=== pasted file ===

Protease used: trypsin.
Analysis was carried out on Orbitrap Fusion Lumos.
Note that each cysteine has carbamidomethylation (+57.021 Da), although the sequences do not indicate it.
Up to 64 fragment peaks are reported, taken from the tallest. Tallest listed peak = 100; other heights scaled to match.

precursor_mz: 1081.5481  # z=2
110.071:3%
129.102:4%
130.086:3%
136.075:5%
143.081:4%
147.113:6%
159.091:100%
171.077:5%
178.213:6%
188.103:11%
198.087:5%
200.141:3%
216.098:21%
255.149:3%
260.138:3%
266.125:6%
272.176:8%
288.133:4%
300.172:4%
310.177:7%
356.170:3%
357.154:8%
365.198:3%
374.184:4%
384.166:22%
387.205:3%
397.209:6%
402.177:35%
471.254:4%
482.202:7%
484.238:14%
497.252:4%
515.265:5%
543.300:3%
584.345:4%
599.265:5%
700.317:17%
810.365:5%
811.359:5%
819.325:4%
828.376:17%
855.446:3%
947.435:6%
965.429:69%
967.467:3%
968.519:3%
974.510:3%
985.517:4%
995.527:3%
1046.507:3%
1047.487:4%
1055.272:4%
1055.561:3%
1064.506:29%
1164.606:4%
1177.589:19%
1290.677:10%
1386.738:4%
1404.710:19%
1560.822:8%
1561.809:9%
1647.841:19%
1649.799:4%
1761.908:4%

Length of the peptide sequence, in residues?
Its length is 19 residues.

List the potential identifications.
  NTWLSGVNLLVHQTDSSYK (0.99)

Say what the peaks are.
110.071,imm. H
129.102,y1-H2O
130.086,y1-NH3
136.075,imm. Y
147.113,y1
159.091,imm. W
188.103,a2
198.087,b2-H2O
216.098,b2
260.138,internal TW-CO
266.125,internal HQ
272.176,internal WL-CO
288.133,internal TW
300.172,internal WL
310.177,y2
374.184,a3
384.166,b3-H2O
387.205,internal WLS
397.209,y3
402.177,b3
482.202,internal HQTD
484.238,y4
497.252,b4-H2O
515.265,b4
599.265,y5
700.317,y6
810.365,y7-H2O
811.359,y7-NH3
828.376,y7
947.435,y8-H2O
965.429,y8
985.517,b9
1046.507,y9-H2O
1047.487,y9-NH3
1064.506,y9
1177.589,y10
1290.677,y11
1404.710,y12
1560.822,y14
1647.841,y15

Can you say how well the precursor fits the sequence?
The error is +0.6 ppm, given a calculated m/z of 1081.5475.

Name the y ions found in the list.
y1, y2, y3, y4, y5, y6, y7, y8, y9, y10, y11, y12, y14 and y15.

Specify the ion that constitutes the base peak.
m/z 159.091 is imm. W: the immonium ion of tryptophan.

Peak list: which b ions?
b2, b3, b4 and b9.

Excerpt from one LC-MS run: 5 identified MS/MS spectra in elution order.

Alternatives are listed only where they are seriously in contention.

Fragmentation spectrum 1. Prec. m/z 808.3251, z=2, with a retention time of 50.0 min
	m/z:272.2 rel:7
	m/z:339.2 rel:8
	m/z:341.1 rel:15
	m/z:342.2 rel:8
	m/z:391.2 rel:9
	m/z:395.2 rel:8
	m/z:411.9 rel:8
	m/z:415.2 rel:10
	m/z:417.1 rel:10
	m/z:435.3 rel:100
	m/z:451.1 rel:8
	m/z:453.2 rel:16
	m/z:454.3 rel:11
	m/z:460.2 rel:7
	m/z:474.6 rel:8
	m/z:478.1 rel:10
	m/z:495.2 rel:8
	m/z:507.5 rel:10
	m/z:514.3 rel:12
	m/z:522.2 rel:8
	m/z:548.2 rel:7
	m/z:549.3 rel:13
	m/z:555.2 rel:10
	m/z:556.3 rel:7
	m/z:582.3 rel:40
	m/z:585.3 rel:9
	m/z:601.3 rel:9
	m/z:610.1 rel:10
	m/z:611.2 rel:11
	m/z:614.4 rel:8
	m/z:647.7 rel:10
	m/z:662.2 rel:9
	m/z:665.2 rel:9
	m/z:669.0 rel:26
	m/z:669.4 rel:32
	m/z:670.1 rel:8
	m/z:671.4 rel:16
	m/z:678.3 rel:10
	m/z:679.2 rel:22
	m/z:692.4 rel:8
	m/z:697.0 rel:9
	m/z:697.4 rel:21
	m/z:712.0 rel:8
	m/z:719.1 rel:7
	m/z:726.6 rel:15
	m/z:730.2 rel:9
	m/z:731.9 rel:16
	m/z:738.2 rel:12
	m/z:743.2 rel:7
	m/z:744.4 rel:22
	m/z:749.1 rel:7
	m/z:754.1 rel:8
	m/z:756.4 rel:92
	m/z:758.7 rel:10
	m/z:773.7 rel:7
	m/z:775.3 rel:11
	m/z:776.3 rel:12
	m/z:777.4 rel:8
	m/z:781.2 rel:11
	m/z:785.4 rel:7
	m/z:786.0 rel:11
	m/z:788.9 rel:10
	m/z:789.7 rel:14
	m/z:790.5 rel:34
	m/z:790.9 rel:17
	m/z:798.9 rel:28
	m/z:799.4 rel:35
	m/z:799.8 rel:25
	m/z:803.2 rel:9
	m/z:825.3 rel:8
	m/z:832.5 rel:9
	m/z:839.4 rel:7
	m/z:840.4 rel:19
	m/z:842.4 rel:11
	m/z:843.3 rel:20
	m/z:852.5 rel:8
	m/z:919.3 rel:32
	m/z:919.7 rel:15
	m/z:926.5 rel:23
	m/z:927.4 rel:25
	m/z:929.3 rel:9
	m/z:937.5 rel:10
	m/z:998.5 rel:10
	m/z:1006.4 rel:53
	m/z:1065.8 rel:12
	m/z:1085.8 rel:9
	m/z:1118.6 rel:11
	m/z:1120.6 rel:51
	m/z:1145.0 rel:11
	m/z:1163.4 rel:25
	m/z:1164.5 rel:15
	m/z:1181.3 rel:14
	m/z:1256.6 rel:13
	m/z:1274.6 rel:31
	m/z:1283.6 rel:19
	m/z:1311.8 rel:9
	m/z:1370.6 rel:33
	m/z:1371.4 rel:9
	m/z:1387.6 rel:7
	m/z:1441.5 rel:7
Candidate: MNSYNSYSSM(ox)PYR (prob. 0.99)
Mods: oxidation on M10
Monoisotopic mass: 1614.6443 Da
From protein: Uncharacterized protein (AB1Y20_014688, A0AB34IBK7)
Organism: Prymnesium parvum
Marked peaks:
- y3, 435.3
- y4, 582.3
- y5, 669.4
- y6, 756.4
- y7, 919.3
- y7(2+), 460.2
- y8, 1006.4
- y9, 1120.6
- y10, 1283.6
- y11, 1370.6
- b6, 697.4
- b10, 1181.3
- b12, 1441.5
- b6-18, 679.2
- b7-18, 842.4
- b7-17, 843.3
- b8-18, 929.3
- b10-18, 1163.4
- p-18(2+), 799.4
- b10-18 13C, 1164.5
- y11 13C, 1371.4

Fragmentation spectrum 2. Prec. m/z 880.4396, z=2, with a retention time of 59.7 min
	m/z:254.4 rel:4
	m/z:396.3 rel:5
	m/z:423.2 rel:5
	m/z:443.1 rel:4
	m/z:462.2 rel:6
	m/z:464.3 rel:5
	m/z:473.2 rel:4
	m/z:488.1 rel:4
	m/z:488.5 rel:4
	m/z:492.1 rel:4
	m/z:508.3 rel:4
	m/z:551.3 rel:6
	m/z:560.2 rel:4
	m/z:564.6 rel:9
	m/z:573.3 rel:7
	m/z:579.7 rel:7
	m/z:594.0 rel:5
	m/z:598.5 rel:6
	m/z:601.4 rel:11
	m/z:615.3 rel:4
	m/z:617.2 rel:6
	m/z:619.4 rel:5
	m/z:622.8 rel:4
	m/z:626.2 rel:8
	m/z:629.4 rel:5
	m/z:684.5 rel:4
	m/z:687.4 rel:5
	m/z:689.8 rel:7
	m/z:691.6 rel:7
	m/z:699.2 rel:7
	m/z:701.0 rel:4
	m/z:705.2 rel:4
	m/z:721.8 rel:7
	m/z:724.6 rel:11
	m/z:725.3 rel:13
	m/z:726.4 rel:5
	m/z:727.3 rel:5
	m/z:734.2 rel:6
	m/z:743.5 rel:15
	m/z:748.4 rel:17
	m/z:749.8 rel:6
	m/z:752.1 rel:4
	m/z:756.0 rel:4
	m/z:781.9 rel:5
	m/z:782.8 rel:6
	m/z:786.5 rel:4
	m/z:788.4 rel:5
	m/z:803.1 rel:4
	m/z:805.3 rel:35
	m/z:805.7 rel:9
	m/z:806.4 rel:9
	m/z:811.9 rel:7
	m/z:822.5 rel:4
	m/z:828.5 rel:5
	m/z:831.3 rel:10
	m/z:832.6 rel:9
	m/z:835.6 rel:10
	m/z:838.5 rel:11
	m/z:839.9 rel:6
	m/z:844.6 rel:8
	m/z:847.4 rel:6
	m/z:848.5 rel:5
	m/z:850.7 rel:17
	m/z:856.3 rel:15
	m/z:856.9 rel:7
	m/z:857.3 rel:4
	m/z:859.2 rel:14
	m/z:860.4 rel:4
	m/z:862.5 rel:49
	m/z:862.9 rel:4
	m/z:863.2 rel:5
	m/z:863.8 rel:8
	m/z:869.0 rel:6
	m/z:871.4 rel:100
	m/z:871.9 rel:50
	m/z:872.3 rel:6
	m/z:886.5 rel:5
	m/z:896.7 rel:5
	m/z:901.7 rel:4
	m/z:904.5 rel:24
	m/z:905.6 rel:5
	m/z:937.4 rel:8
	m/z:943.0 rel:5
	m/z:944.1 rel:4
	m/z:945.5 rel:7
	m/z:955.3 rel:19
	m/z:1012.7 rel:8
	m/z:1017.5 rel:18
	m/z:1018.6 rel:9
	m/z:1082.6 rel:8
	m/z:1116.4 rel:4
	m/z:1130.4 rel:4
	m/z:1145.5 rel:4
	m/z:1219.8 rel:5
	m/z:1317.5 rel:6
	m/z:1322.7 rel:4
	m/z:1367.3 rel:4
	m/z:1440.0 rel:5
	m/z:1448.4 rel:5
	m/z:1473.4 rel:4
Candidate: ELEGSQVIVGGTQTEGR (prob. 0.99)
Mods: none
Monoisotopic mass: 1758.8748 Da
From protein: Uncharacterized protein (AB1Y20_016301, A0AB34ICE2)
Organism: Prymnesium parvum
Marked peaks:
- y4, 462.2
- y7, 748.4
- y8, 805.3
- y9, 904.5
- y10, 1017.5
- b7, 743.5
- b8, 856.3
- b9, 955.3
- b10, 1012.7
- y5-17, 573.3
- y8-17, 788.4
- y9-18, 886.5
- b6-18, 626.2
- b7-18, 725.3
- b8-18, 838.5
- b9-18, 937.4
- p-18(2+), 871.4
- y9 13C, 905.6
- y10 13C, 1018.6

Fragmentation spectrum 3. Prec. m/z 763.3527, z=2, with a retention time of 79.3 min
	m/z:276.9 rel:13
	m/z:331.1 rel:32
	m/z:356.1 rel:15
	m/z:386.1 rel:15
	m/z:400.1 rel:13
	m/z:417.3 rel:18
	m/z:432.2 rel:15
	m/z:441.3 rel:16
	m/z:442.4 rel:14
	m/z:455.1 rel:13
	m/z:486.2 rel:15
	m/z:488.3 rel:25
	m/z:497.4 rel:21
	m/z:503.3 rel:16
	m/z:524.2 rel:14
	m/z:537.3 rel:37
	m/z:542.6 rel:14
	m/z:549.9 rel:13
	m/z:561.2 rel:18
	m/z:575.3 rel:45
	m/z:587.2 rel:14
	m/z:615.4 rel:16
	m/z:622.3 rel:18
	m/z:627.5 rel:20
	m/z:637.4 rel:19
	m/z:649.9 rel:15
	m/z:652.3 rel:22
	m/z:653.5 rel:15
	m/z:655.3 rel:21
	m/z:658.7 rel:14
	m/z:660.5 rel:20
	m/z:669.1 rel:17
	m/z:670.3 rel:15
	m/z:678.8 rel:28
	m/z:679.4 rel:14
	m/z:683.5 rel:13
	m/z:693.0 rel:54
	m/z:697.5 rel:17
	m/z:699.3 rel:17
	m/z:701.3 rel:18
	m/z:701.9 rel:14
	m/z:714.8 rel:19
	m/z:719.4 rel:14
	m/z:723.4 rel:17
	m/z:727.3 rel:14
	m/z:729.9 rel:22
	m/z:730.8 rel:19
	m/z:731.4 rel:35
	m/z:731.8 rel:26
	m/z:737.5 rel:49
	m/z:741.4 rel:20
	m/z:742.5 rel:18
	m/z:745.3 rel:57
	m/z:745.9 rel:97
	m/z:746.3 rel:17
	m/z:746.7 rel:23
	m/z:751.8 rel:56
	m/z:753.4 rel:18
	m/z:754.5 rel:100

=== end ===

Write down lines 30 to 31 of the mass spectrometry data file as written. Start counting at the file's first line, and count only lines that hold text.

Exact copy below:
384.166:22%
387.205:3%